Medications, photodynamic therapy and laser therapy are common treatments for wet macular degeneration as of late 2015, according to Mayo Clinic. Macular degeneration can't be cured, but treatment can slow its progress. Slowing the disease's progress also slows the vision loss associated with macular degeneration.
Almost always, the first line of treatment for wet macular degeneration is medication, explains Mayo Clinic. The medication blocks the generation of new, abnormal blood vessel growth associated with the condition. The doctor injects the medication directly into the eye every four weeks or so.
The benefit of medication is that some patients may regain some vision they've lost, reports Mayo Clinic. Sometimes, retina cells can regain some function once blood vessels shrink. One downside is that some of these medications can lead to increased risk of stroke.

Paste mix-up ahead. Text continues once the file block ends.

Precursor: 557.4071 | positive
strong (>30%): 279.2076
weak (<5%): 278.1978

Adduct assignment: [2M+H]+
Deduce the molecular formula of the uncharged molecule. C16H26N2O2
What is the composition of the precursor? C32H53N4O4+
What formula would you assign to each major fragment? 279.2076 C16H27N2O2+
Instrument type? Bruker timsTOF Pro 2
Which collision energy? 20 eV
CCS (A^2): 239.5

Photodynamic therapy requires the doctor to inject a special medication in the patient's arm that closes off blood vessels in the eye when a special laser light activates it. The procedure may improve vision but may need to be repeated over time, notes Mayo Clinic. After the procedure, doctors instruct patients to avoid the sun for several days while the medication is still in their system.
A few patients with macular degeneration are candidates for laser therapy, says Mayo Clinic. The laser destroys abnormal blood vessels under the macula.